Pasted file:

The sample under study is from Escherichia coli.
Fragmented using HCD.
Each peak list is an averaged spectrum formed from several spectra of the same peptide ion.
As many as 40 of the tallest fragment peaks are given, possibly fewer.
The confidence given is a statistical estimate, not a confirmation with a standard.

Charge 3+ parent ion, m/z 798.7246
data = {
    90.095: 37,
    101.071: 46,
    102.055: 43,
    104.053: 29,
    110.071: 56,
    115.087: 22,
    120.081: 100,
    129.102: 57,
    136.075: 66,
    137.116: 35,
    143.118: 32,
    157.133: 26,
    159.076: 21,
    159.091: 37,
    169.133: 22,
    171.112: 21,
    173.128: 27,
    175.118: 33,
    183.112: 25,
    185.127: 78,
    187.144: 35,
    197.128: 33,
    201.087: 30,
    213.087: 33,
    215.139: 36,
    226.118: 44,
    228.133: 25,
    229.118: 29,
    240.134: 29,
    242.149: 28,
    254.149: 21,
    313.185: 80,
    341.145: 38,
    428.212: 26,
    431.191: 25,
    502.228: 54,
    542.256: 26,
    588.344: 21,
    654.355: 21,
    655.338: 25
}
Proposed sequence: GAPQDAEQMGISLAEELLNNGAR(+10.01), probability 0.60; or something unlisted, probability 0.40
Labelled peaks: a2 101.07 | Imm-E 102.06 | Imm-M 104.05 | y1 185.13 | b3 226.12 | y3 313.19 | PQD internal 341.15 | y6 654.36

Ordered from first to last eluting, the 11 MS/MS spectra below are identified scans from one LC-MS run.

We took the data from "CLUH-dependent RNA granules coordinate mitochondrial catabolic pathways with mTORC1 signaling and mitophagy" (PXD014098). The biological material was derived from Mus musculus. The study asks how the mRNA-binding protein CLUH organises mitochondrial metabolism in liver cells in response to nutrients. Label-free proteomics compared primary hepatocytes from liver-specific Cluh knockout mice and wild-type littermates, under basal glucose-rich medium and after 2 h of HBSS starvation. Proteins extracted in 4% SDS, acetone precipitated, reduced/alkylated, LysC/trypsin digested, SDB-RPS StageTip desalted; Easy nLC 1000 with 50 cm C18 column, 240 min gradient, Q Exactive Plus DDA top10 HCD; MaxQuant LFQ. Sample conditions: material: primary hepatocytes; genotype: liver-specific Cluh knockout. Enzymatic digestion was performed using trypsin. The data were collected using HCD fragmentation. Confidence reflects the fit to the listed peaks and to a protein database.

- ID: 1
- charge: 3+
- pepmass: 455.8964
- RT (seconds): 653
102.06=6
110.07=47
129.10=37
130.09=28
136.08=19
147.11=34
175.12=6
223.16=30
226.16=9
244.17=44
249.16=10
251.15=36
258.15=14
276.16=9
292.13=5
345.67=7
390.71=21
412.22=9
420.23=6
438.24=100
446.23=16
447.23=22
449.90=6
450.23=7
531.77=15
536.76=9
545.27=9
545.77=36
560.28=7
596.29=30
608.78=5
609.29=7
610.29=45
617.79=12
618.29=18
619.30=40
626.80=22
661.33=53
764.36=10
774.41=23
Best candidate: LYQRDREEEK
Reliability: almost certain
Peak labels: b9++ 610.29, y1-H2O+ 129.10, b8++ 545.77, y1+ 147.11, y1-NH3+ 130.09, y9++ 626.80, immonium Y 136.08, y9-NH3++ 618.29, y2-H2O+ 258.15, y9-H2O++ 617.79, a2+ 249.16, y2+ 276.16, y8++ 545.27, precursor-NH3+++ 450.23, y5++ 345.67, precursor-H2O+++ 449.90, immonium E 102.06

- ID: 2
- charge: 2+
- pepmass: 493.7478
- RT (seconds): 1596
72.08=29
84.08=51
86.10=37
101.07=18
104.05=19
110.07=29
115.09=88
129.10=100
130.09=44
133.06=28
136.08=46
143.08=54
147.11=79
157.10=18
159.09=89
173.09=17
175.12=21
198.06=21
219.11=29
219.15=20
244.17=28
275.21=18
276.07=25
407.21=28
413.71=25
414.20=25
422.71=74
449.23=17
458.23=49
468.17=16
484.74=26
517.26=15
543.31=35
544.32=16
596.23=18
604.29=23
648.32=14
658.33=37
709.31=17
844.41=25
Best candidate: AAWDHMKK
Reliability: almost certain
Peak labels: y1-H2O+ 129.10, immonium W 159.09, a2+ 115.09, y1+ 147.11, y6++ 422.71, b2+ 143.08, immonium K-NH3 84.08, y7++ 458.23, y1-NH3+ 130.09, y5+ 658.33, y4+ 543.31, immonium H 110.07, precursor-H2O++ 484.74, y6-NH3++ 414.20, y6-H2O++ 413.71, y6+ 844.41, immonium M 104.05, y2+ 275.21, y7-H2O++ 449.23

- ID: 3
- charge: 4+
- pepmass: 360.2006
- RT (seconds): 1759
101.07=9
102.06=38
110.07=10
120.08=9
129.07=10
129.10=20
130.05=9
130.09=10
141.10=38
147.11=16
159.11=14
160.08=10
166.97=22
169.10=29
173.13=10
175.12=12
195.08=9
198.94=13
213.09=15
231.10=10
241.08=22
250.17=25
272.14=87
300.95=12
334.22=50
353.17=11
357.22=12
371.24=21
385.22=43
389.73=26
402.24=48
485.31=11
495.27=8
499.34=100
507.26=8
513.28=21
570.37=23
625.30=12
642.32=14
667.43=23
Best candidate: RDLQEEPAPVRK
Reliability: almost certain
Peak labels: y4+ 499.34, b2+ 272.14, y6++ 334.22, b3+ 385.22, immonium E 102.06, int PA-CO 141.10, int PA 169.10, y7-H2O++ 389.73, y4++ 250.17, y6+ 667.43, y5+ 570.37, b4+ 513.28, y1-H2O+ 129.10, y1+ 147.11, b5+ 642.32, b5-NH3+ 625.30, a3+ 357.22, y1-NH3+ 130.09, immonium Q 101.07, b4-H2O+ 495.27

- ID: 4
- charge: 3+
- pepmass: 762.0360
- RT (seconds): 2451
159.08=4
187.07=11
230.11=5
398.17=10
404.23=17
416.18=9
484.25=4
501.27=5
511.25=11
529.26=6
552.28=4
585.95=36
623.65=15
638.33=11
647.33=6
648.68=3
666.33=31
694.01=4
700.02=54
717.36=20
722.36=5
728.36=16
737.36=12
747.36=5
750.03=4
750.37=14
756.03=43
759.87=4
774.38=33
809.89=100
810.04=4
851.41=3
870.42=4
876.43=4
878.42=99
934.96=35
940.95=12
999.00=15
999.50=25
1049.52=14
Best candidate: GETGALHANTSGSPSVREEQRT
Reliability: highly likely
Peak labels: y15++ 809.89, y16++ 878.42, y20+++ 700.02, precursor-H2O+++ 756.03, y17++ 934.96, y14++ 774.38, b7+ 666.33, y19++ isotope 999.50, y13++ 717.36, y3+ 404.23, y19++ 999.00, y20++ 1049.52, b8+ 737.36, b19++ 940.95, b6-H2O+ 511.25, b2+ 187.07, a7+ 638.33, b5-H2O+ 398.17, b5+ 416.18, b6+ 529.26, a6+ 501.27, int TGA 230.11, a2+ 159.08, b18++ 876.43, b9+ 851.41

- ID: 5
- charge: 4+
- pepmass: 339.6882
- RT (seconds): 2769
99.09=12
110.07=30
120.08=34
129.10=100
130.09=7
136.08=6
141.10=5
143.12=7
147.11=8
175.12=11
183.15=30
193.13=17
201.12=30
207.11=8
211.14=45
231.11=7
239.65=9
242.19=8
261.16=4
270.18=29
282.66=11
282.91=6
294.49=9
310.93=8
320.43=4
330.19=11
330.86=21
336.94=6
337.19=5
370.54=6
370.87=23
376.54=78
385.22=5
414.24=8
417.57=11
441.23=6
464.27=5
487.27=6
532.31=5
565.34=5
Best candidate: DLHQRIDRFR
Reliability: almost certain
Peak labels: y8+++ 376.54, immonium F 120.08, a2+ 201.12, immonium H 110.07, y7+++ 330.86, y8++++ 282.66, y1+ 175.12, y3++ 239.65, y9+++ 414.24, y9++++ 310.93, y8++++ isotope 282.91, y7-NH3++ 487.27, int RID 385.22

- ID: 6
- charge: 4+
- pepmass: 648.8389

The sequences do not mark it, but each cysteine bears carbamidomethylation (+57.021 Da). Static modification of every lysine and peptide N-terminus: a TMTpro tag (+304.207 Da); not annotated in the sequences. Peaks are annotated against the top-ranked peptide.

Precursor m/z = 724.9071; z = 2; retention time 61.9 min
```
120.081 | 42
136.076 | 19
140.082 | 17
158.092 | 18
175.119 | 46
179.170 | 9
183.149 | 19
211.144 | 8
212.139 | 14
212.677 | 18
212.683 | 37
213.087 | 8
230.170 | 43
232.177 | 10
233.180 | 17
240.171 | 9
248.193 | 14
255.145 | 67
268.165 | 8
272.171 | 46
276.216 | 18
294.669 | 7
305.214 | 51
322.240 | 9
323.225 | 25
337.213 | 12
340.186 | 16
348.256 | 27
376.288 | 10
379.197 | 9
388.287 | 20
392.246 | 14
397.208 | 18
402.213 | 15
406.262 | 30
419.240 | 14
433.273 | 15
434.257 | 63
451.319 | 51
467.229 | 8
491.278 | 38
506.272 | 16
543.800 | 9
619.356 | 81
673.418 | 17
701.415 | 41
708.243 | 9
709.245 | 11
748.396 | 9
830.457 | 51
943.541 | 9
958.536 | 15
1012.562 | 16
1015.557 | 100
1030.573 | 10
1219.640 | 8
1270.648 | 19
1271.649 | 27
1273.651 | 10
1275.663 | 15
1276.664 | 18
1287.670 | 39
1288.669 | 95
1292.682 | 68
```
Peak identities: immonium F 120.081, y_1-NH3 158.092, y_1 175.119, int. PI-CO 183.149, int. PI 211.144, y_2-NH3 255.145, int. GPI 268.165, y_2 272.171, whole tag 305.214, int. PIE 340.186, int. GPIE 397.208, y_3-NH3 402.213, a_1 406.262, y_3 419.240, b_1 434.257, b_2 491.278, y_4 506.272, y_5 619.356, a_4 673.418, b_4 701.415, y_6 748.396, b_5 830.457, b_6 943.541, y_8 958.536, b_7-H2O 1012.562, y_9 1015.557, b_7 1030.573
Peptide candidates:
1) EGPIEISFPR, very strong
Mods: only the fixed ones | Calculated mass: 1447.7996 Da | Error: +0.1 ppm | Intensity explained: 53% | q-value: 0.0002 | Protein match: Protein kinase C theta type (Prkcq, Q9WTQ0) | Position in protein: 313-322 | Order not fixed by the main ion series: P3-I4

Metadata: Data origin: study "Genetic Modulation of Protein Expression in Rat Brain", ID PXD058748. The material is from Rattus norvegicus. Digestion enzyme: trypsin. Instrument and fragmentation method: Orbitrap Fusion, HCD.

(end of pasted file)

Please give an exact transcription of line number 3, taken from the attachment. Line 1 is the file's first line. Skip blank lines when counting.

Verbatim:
Each peak list is an averaged spectrum formed from several spectra of the same peptide ion.